What if you go through all the training, all the support raising, all the goodbyes, then land in your field of service and you’re sick all the time? Or there was some kind of miscommunication between the field and recruitment and you’re actually not needed? Or your visa falls through? Have you considered the possibility that even if you are stepping out in faith and obedience right now, at some point in the future serving overseas just might not work out? Because it might not; it really might not. Can you hold all of this loosely in an open hand?

Do you have a Harry and a Connie?
Harry was one of our professors in bible school. He and his wife, Connie, served decades in Latin America and still make trips back to visit. Inside the classroom Harry taught from personal experience about burn out, serving under abusive leadership, raising a family cross-culturally, how to spot dangerous electrical wiring, and how the culture shock curve isn’t always spot on. Outside of the classroom over pancakes he and Connie gave us the best gifts someone aiming for overseas service could receive – they gave us their stories and their open hearts. If at all possible, find yourself a Harry and a Connie.

One last thought
I know you have a lot to think about, but before we sign off, I’ll leave you with one last thought– Serving overseas is a tremendous privilege, it really is. It’s a massive mixture of pain and joy that I wouldn’t trade for the world. If you choose to, I hope you get the opportunity to go. I’ll be cheering for you.

How to Encourage Your Overseas Worker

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Someone in your life serves overseas and you want to encourage them in a meaningful way, but aren’t quite sure how? It’s actually easier than you might think. Take it from me, when you live overseas, the biggest encouragements often come through small, heartfelt actions. Here are 7 suggestions for how to encourage:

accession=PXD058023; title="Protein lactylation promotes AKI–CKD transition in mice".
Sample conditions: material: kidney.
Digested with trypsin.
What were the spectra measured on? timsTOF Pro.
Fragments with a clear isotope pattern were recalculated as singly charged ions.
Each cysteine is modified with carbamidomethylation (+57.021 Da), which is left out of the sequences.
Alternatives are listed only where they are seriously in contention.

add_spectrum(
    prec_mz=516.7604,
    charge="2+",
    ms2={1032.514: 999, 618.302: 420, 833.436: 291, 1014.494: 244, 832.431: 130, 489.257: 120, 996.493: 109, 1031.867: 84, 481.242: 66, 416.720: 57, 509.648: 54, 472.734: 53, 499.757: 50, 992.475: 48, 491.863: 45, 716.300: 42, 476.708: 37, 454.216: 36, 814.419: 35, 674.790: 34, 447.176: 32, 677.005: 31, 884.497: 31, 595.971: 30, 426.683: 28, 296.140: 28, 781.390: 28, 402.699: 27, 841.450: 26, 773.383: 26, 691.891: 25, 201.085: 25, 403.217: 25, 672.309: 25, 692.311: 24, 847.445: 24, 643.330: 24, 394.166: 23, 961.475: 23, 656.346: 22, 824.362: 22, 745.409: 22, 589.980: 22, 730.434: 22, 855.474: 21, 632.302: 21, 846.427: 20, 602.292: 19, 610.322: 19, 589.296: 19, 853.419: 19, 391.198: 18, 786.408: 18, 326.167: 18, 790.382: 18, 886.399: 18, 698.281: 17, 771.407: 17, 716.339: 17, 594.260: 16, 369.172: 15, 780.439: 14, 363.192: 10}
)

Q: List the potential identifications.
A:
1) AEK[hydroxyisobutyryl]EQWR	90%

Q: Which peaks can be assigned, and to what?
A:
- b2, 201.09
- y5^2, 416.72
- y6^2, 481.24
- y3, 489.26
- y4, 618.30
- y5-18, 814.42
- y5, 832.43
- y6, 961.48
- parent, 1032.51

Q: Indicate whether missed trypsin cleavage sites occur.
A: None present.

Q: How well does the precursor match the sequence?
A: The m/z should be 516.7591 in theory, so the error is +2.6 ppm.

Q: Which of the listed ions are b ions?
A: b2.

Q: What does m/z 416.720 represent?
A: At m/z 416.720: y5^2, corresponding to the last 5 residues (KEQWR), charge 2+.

1) “Thanks for the newsletter!”
Newsletters are such pesky things. It takes near miracle level effort to produce a readable glimpse of faraway service/life on a single side of A4. We agonize and write and re-write and finally lick the stamp or press the send button, and then…Chances are, not many people read it (no judgement, I don’t always read all the newsletters I receive). If you do read it, or even just scan it to get the gist, sending back a quick “Thanks for the news!” will literally make your overseas worker jump for joy. If you take it one step further and comment on what you’ve read and mention you’re praying for them (but only if you really do!), they may very well explode with happiness.

read-newsletter
How it feels when someone responds to my newsletter.

2)Ask me to pray for you
If you receive a newsletter from an overseas worker that includes the line, “Let me know how I can pray for you!” you need to know – they mean it. In fact, they are already praying for you. So share a little. Let them know you are burdened for your grandson, or need wisdom for how to deal with a work situation, or all your kids keep passing around colds. It is an absolute joy to pray for you.

3)Birth announcements, save the dates, and graduation pics
Send them. I know it will take a special trip to the post office and a bit more stamp money. I know your overseas worker probably won’t be able to make it to the event. I know it’s not practical. But while most everyone else you send that card to will chuck it after a short while, your overseas worker will cherish it for possibly years and want to hug you every time they see it.

4)There’s an app for that
If you want to keep in touch on a more regular basis, e-mail and skype calls are good, but in this age of technology we have so many more choices. The two apps I use most are Voxer and WhatsApp. With our limited internet, video messages are difficult, but voice messages mostly seem to go through just fine. It’s just plain fun to leave voice messages back and forth with friends and feel like even if we are multiple time zones apart, we’re still tightly connected. Ask your overseas worker what the best method of communication is for them and if they’d be up for giving an app a try.

5)About care packages